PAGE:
Alberta Premiere Rachel Notley

Alberta Premiere Rachel Notley

Two years into an classic NDP economic massacree and looking down the road I wonder how many more years of losses we will have to face while Rachel and her merry band of communists do their level best to destroy any semblance of an economy in Alberta, which Province once supported the healthiest economy in Canada.

One wonders what the “have not” Provinces will do (under Canada’s generous re-distribution scam) now that the Province which they were sucking the blood from has become a have not Province as well.

There is no Province left in Canada with a positive economy (that is, an economy in surplus) so is this the place where the Socialists discover that taking other peoples production only works as long as there is someone producing. Anybody? Anybody?

Move over E.U. and Venezuela, we need some room on the Group W bench for Canada. It should be an interesting time watching the biggest spending government in the history of Alberta implode as it tries to come to grips with running out of other peoples money. Interesting, that is, as in May you live in interesting times.

Carbon Tax, Electrical Generation Companies closing half their generation stations, Oil industry departing for more favorable venues, “Might as well move to B.C. now,” I heard one oil exec say. “If we’re going to get screwed, at least we’ll have an ocean view.”, royalty reviews, higher taxes on business. Hello, Saskatchewan and North Dakota, said the oil companies to Alberta — don’t let the door hit you in the face on our way out.

Now, let’s look at expenditures. There’s already $103 million to education, plus a reversal of all cuts announced by the Tories (much of this goes to pay teacher salaries, the highest in the country for the lowest quality of education). Then there’s keeping open the costly young offenders’ centre in Calgary, which, will now leave two half-used, expensive facilities staffed with government employees.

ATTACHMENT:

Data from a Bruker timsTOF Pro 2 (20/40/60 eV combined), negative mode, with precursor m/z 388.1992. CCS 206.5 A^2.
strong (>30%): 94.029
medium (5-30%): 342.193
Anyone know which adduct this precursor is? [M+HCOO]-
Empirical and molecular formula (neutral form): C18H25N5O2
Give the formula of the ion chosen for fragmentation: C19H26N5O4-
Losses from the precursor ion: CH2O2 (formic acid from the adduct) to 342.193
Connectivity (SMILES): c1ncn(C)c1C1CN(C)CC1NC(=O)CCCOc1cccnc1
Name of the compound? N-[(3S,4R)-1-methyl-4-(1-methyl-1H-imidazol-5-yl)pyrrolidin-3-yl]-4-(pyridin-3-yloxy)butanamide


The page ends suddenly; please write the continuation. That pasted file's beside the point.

4 horsemen of the ApocalypseAnd then there’s the restoration of 1,600 were-soon-to-be-laid-off employees of Alberta’s health-care system (the most expensive, and among the worst performing in the country). And 2 years of new NDP hiring all taken together is heading past the 3000 new government jobs level. That’s why Edmonton booms while the rest of Alberta is in it’s death throes. But that is where the votes are, right Rachel?

That’s just the start of the many campaign promises now being fulfilled on the backs of producers. These include tuition freezes, lunch programs, smaller classes, more health-care coverage, a cut in school fees, more beds, more home care in case you don’t want those beds, job creation for unemployed youth, support for wind power (German Companies are singing) and small breweries (AUPE loves their beer, right?) — just basically more of everything.

What’s noticeable about this equation? The ones who generate the wealth, who take the risks, and make the investment — those on the black part of the balance sheet — are in the dumper, while the gains are all to the mainly unionized, revenue-draining red side of the balance sheet.

AUPE is running Alberta. Does this all sound like the kind of expenditures you would make when all the economic indicators the rest of the universe uses to make smart decisions about budgetary issues are all pointing in the other direction? Obviously, it is easy to spend other people’s money and of course, maybe, maybe, even the Socialist NDP sincerely believe they are helping people …  they take their collective actions all “with the best of intentions” … but as C.S. Lewis opines: